a time marked by decreased insulin sensitivity, or by early adulthood, according to data from a study of Danish men.
“This large-scale longitudinal study showed that men who had remission of overweight between 7 and 13 years of age and had subsequently maintained a normal weight in early adulthood had a risk of type 2 diabetes similar to that among men with normal weights at all of these ages,” Lise G. Bjerregaard, PhD, of the Center for Clinical Research and Prevention in Copenhagen and her colleagues wrote in the New England Journal of Medicine.
Studies in adults have shown that lowering body weights and body mass indexes delayed the onset of type 2 diabetes. While correcting body mass index seems to benefit adults, little is known about how being overweight or obese as children and young adults can affect the risk for type 2 diabetes. This is a particularly pressing issue because almost a quarter of children in developed countries are either overweight or obese.
The investigators looked at the heights and weights of 62,565 Danish men during childhood, measured at 7 and 13 years of age, and during early adulthood between 17 and 26 years of age. The height and weight data were obtained from two national health databases. The Copenhagen School Health Record Register (CSHRR) contains information on most of the children in Copenhagen who attended school during 1930-1989. The researchers then corroborated the information from this database and connected it with data from the Danish Conscription Database, which included heights and weights of men born during 1939-1959 that was taken at conscription examinations. In addition, diagnoses of type 2 diabetes were obtained from the Danish National Patient Register.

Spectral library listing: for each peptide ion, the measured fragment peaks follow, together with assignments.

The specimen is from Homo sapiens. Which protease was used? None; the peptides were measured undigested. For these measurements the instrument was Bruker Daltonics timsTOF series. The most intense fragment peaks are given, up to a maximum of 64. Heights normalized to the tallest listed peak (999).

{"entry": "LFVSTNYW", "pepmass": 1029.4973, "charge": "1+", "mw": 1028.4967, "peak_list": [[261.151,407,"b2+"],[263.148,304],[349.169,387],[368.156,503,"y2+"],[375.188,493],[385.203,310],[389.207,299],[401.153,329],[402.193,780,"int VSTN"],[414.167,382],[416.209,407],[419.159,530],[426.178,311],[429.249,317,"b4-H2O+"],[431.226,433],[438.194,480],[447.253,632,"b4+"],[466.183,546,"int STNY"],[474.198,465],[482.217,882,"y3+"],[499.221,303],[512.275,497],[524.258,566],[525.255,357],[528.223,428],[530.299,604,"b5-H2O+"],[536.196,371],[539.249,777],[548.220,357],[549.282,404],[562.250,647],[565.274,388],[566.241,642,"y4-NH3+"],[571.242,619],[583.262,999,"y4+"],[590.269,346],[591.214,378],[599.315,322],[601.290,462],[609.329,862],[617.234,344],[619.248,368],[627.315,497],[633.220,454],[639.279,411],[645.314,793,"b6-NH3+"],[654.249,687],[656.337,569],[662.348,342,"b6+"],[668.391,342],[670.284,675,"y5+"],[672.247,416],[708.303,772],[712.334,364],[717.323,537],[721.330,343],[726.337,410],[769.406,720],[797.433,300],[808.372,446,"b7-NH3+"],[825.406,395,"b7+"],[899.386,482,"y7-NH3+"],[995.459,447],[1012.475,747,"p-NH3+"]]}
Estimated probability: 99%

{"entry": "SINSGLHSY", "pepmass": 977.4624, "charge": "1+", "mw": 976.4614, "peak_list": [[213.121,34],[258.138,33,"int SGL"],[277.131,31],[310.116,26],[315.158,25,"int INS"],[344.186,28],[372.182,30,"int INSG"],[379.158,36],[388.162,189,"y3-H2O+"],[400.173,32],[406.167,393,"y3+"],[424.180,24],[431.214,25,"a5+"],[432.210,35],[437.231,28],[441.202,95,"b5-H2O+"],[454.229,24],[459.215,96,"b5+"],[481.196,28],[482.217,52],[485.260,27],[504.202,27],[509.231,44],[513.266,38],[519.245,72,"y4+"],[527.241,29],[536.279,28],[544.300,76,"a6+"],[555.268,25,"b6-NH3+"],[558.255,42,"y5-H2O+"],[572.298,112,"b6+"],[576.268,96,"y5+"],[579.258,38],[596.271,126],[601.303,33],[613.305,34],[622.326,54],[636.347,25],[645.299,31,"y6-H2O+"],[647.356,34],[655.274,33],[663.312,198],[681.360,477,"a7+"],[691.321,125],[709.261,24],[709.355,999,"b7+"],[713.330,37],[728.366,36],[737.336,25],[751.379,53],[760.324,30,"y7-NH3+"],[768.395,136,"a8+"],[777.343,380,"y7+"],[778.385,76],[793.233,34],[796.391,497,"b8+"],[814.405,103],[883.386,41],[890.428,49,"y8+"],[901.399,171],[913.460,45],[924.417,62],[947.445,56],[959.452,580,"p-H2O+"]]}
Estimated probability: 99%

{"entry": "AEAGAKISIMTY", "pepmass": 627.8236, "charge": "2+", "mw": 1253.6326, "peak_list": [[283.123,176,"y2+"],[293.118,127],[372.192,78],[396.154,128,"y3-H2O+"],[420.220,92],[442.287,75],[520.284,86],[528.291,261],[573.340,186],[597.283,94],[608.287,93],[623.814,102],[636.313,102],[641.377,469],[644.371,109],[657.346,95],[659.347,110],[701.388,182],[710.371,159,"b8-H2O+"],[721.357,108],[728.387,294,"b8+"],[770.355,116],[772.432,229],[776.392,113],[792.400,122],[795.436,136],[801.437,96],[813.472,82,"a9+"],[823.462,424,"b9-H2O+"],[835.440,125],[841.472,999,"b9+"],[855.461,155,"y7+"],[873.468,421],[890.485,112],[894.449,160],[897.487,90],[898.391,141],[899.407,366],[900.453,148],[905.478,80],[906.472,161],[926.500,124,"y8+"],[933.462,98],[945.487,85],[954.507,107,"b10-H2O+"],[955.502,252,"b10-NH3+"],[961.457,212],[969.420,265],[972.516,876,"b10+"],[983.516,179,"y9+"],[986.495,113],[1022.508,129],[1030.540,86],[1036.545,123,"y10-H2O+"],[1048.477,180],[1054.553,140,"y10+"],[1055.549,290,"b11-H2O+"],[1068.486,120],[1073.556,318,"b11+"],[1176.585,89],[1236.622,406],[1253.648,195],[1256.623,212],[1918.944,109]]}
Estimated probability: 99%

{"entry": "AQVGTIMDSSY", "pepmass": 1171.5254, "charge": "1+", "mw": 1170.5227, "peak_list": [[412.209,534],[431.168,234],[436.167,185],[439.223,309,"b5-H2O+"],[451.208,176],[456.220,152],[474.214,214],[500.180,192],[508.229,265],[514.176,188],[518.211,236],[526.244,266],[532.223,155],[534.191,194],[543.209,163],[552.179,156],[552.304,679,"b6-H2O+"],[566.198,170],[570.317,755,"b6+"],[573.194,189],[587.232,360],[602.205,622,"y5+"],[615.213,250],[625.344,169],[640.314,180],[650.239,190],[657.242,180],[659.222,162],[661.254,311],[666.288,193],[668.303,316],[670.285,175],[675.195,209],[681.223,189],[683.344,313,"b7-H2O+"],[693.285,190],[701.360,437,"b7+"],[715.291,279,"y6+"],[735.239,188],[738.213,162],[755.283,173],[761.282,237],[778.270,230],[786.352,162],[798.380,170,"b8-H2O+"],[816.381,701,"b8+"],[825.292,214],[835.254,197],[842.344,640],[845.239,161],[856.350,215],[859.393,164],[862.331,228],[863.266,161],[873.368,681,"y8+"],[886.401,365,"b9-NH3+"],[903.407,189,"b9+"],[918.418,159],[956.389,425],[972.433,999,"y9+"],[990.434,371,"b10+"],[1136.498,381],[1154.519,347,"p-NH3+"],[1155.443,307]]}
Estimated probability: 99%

A little more than 10% (6,710) of the 62,565 men in the study were diagnosed with type 2 diabetes during the course of the 2 million person-years of follow-up. The prevalence of being overweight increased from 5.4% to 8.2% from age 7 years of age to early adulthood.
The risk of developing type 2 diabetes was heavily dependent on how old patients were when they were overweight and at what age they reduced their bodyweight. Being overweight at any age corresponded to an increased risk of type 2 diabetes. Men who were overweight during early adulthood had the highest incidence of type 2 diabetes. An encouraging finding was that men who had been overweight at age 7 years but had reduced their bodyweight by age 13 years and maintained a stable bodyweight as young men had a risk of being diagnosed similar to men who had never been overweight (hazard ratio, 0.96; 95% confidence interval, 0.75-1.21). Similarly, men who had been overweight only at age 13 years or between ages 7 and 13 years had a lower risks of developing type 2 diabetes than did men who had been persistently overweight, but the risks were still higher than in men who had never been overweight (overweight only at 7 and 13 years of age vs. never overweight: HR , 1.47; 95% CI, 1.10-1.9; persistently overweight vs. never overweight: HR, 4.14; 95% CI, 3.57-4.79). Men who had been overweight later in life had a higher risk of type 2 diabetes, compared with men who were only overweight as young adults, but the risk was similar to men who had been overweight at all ages.
The findings from this study are supported by the large sample size and the length of follow-up. Unfortunately, the researchers analyzed exclusively men and no information was available for early-life explanatory factors like pubertal timing and parental socioeconomic class or later-life body mass index.